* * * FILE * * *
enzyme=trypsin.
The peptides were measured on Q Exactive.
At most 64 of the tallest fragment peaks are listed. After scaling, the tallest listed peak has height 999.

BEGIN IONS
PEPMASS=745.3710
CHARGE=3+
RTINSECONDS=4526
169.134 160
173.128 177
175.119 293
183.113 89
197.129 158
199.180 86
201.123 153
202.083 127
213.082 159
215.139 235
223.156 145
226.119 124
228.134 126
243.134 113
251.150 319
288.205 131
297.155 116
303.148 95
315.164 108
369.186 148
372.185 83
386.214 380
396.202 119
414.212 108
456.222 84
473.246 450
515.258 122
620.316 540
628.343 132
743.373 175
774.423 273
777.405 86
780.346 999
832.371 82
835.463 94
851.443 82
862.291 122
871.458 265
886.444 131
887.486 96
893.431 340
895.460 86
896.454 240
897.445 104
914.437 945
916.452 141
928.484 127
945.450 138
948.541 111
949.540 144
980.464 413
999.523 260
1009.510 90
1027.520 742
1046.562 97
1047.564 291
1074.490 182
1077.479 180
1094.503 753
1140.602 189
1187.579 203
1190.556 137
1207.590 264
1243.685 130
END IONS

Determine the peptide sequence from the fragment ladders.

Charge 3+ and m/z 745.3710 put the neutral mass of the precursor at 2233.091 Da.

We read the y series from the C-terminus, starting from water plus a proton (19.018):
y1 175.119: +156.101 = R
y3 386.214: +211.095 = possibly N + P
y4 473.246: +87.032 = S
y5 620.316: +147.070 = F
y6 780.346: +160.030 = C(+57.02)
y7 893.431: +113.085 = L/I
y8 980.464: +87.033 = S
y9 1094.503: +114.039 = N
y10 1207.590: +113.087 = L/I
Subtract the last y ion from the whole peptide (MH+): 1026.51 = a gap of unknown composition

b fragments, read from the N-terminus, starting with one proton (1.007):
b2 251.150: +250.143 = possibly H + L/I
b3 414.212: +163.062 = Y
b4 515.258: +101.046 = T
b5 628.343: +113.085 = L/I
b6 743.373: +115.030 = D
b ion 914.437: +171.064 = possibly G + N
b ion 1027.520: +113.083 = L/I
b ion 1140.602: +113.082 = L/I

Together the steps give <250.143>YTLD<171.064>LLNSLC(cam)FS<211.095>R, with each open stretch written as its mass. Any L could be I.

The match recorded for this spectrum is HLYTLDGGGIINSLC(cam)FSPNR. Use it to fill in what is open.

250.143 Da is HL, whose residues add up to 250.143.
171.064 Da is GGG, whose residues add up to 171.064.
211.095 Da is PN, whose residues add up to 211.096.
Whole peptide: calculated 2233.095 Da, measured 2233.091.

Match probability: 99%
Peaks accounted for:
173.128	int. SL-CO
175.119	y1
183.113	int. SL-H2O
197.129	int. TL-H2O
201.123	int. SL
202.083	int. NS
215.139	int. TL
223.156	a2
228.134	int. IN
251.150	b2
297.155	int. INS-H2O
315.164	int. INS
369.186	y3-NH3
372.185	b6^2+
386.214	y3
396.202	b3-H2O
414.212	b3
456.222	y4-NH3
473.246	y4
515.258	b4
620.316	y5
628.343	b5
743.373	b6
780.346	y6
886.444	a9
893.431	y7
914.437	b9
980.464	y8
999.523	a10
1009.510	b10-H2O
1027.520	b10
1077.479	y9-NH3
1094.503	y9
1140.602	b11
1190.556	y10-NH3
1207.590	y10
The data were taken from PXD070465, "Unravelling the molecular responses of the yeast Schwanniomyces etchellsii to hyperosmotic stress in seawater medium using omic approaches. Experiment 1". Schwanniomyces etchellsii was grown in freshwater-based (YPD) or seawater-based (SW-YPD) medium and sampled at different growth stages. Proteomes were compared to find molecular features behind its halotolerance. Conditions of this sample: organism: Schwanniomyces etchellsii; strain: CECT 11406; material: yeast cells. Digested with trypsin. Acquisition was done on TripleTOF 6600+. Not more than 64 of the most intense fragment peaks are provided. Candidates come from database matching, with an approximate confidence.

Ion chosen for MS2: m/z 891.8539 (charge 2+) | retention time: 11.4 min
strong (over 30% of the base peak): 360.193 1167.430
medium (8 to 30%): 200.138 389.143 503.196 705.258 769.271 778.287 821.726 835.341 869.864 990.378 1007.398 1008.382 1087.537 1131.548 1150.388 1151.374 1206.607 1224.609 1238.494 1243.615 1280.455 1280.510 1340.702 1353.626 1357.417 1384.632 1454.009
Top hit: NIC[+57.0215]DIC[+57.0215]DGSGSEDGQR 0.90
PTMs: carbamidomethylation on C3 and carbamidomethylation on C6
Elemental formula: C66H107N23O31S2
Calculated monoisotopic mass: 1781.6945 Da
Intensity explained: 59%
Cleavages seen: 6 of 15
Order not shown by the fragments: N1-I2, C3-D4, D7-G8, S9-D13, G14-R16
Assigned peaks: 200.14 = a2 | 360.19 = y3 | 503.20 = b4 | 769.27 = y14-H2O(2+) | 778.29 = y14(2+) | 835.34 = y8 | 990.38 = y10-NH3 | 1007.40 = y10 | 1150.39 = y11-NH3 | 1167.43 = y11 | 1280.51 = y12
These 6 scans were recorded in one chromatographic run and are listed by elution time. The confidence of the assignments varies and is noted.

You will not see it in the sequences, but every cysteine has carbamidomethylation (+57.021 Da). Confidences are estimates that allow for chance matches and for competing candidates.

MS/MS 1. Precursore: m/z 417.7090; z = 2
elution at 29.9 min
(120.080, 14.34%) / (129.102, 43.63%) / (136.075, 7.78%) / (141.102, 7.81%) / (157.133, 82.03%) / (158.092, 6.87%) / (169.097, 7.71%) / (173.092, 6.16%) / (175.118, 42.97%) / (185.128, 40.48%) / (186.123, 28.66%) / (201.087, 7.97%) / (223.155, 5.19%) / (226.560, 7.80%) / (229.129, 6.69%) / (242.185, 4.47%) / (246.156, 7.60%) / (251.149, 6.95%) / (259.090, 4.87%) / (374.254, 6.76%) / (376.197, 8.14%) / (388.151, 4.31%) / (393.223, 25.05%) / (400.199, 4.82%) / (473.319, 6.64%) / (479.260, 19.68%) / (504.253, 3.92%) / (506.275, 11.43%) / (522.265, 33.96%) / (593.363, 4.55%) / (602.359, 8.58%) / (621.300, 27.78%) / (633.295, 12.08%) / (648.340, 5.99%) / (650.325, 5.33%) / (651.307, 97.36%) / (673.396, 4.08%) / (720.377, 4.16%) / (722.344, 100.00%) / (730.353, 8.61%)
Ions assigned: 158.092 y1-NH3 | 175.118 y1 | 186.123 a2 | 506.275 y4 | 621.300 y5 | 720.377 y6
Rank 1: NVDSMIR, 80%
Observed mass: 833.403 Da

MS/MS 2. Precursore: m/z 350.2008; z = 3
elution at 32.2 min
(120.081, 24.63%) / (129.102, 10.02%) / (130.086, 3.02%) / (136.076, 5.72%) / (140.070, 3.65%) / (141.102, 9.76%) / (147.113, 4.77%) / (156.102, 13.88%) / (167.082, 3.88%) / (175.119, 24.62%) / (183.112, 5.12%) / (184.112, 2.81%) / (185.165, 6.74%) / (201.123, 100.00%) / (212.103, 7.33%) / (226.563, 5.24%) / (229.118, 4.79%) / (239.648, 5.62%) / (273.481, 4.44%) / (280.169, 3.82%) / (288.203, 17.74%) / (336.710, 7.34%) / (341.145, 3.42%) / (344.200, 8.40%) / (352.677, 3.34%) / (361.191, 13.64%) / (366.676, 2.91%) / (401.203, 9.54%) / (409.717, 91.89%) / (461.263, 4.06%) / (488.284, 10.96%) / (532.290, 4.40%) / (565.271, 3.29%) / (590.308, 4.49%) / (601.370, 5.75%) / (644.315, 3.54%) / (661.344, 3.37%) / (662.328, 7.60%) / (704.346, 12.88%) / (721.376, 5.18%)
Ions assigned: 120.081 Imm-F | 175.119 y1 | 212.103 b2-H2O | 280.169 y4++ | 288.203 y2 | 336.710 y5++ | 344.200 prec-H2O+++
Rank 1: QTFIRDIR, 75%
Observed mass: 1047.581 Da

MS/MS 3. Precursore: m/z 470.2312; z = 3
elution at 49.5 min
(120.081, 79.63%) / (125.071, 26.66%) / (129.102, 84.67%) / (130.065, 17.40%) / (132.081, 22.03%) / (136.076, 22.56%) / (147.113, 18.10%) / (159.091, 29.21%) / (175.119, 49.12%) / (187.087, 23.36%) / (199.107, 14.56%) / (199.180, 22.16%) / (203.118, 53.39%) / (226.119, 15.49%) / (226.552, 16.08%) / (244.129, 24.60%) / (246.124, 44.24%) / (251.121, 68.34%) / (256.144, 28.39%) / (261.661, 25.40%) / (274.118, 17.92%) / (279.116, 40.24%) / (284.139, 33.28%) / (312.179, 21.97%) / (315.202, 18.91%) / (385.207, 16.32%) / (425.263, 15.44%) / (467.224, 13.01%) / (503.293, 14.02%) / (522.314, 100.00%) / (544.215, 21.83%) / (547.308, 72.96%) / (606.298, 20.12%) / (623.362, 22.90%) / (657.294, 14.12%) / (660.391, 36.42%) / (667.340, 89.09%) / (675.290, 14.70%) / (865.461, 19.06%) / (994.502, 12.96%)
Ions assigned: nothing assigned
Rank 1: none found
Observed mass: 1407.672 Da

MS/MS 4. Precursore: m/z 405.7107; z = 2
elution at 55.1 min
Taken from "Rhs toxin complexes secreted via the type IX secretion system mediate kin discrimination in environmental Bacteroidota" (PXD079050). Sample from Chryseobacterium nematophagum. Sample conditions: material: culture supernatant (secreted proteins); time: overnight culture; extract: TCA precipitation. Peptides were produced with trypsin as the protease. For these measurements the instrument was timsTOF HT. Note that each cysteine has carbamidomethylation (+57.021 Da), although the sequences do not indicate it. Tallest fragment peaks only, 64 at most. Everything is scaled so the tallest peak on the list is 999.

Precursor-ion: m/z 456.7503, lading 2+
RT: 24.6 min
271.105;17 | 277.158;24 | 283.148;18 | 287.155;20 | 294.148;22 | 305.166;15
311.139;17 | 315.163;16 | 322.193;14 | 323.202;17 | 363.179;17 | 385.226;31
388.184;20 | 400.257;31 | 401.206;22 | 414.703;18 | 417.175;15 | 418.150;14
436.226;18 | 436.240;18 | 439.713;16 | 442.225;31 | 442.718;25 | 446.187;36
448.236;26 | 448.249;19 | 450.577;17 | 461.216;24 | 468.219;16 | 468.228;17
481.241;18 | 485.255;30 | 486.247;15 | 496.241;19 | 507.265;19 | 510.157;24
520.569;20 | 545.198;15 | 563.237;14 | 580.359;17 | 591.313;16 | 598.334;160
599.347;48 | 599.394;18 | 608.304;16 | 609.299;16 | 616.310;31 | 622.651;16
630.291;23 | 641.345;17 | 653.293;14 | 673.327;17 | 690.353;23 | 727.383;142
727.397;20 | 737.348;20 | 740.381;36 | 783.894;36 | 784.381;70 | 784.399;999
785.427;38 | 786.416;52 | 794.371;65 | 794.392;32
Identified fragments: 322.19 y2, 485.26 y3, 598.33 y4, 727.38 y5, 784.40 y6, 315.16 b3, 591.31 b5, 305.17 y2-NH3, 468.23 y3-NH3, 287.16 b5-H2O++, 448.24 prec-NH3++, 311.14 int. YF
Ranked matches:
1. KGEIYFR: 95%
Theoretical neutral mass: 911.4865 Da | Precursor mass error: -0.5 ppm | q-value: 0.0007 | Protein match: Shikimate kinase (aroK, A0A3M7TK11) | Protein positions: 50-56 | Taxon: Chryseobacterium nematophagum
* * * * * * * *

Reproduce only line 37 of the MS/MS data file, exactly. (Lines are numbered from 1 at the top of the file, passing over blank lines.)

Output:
743.373 175